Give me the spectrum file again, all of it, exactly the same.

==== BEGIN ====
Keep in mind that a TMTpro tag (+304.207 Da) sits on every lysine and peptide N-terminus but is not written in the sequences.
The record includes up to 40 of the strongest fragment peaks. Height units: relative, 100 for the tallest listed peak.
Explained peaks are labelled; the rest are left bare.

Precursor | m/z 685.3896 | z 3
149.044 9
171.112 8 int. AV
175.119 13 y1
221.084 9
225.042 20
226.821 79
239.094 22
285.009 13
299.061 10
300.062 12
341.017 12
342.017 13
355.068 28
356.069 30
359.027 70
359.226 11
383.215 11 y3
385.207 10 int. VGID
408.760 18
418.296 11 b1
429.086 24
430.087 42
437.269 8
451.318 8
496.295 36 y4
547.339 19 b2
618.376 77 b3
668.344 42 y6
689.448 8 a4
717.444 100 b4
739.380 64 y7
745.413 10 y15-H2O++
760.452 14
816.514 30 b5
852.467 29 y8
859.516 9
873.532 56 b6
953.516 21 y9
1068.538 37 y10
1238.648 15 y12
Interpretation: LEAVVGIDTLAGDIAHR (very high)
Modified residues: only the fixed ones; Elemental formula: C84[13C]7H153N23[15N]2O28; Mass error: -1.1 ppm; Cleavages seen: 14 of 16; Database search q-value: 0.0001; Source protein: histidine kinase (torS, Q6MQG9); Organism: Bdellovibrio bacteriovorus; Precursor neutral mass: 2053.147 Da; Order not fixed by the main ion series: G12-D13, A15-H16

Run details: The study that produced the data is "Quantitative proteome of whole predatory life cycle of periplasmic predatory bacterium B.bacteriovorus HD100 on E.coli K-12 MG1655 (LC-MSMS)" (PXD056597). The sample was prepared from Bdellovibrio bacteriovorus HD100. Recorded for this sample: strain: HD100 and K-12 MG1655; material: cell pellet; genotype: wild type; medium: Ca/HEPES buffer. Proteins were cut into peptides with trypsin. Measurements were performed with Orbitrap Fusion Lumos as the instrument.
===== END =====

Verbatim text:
Keep in mind that a TMTpro tag (+304.207 Da) sits on every lysine and peptide N-terminus but is not written in the sequences.
The record includes up to 40 of the strongest fragment peaks. Height units: relative, 100 for the tallest listed peak.
Explained peaks are labelled; the rest are left bare.

Precursor | m/z 685.3896 | z 3
149.044 9
171.112 8 int. AV
175.119 13 y1
221.084 9
225.042 20
226.821 79
239.094 22
285.009 13
299.061 10
300.062 12
341.017 12
342.017 13
355.068 28
356.069 30
359.027 70
359.226 11
383.215 11 y3
385.207 10 int. VGID
408.760 18
418.296 11 b1
429.086 24
430.087 42
437.269 8
451.318 8
496.295 36 y4
547.339 19 b2
618.376 77 b3
668.344 42 y6
689.448 8 a4
717.444 100 b4
739.380 64 y7
745.413 10 y15-H2O++
760.452 14
816.514 30 b5
852.467 29 y8
859.516 9
873.532 56 b6
953.516 21 y9
1068.538 37 y10
1238.648 15 y12
Interpretation: LEAVVGIDTLAGDIAHR (very high)
Modified residues: only the fixed ones; Elemental formula: C84[13C]7H153N23[15N]2O28; Mass error: -1.1 ppm; Cleavages seen: 14 of 16; Database search q-value: 0.0001; Source protein: histidine kinase (torS, Q6MQG9); Organism: Bdellovibrio bacteriovorus; Precursor neutral mass: 2053.147 Da; Order not fixed by the main ion series: G12-D13, A15-H16

Run details: The study that produced the data is "Quantitative proteome of whole predatory life cycle of periplasmic predatory bacterium B.bacteriovorus HD100 on E.coli K-12 MG1655 (LC-MSMS)" (PXD056597). The sample was prepared from Bdellovibrio bacteriovorus HD100. Recorded for this sample: strain: HD100 and K-12 MG1655; material: cell pellet; genotype: wild type; medium: Ca/HEPES buffer. Proteins were cut into peptides with trypsin. Measurements were performed with Orbitrap Fusion Lumos as the instrument.